“‘Your father and I knew each other when we were children, my friend,’ the Countess said to me (in the sweetest French accent). He was looking into the garden of the house where they live, in the Rue Saint Dominique. ‘You must come and see me often, always. You remind me of him,’ and she added, with a very sweet kind smile, ‘Do you like best to think that he was better-looking than you, or that you excel him?’ I said I should like to be like him. But who is? There are cleverer fellows, I dare say; but where is there such a good one? I wonder whether he was very fond of Madame de Florac? The old Count does not show. He is quite old, and wears a pigtail. We saw it bobbing over his garden chair. He lets the upper part of his house; Major-General the Honourable Zeno F. Pokey, of Cincinnati, U.S., lives in it. We saw Mrs. Pokey’s carriage in the court, and her footmen smoking cigars there; a tottering old man with feeble legs, as old as old Count de Florac, seemed to be the only domestic who waited on the family below.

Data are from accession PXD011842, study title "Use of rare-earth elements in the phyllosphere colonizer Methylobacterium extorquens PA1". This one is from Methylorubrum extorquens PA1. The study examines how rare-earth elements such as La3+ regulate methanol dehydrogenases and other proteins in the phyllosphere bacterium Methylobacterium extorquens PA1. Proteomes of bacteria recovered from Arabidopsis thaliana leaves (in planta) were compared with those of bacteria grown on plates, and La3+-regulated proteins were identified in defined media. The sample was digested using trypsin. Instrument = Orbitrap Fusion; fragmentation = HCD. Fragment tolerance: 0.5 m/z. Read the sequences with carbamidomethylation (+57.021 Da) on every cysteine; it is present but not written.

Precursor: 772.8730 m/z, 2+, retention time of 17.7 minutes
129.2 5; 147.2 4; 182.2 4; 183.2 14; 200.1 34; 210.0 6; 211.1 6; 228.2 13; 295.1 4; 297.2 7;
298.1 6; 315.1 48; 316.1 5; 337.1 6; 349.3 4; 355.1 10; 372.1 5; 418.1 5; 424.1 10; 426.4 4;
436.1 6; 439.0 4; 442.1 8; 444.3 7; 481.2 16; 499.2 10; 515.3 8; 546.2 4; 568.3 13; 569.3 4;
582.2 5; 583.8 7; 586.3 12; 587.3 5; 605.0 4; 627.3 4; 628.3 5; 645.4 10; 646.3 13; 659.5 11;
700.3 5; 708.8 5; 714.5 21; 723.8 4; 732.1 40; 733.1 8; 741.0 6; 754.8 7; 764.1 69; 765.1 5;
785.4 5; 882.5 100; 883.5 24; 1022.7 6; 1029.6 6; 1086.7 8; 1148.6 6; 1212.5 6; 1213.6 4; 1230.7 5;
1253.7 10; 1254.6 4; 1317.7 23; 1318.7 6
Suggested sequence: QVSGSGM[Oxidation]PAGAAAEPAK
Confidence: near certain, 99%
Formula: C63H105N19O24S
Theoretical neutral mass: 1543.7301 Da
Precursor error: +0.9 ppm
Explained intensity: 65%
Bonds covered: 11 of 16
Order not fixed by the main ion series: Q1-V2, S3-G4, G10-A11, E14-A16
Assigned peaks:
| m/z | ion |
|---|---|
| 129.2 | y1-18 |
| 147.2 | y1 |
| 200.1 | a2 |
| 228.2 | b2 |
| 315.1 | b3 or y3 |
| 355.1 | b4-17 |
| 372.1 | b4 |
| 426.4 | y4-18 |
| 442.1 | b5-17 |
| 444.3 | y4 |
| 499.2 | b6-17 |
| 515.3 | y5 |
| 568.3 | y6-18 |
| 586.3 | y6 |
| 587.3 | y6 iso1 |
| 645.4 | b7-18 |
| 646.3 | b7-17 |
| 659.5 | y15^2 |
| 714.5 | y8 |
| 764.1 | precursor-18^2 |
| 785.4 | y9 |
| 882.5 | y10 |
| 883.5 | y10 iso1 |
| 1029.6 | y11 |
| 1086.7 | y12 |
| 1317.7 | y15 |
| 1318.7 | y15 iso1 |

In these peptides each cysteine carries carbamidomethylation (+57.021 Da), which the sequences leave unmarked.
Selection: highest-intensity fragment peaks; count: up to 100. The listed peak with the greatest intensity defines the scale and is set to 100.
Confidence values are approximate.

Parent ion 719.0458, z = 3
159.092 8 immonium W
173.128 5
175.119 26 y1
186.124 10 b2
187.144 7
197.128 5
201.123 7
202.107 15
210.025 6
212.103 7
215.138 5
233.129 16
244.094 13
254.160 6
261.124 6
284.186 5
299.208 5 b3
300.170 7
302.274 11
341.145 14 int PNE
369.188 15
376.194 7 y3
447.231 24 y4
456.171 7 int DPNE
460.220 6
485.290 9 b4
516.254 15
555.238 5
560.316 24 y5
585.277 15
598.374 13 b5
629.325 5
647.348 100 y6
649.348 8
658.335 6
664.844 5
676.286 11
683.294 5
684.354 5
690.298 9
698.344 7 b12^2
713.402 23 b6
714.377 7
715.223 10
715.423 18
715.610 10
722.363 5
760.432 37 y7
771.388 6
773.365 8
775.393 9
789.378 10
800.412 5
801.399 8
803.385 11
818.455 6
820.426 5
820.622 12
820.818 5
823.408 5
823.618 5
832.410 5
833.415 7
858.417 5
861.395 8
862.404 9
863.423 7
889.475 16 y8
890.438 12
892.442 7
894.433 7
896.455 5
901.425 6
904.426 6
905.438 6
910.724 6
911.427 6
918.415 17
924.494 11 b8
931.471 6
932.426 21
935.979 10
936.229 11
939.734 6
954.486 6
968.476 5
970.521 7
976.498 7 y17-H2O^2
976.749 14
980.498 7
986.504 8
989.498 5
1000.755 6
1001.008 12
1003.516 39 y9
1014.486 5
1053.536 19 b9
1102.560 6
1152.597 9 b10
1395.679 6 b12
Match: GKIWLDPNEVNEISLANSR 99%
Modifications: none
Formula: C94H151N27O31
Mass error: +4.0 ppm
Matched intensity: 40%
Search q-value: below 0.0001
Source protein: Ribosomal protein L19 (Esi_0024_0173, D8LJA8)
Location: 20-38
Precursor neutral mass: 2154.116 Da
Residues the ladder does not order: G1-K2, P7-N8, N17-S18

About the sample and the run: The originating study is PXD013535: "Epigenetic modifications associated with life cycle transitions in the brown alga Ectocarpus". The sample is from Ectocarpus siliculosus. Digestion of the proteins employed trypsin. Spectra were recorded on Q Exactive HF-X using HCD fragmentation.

“Madame de Florac and my father talked about my profession. The Countess said it was a belle carriere. The Colonel said it was better than the army. ‘Ah oui, monsieur,’ says she very sadly. And then he said, ‘that presently I should very likely come to study at Paris, when he knew there would be a kind friend to watch over son garcon.’
“‘But you will be here to watch over him yourself, mon ami?’ says the French lady.
“Father shook his head. ‘I shall very probably have to go back to India,’ he said. ‘My furlough is expired. I am now taking my extra leave. If I can get my promotion, I need not return. Without that I cannot afford to live in Europe. But my absence in all probability will be but very short,’ he said. ‘And Clive is old enough now to go on without me.’
“Is this the reason why father has been so gloomy for some months past? I thought it might have been some of my follies which made him uncomfortable; and you know I have been trying my best to amend — I have not half such a tailor’s bill this year as last. I owe scarcely anything. I have paid off Moss every halfpenny for his confounded rings and gimcracks. I asked father about this melancholy news as we walked away from Madame de Florac.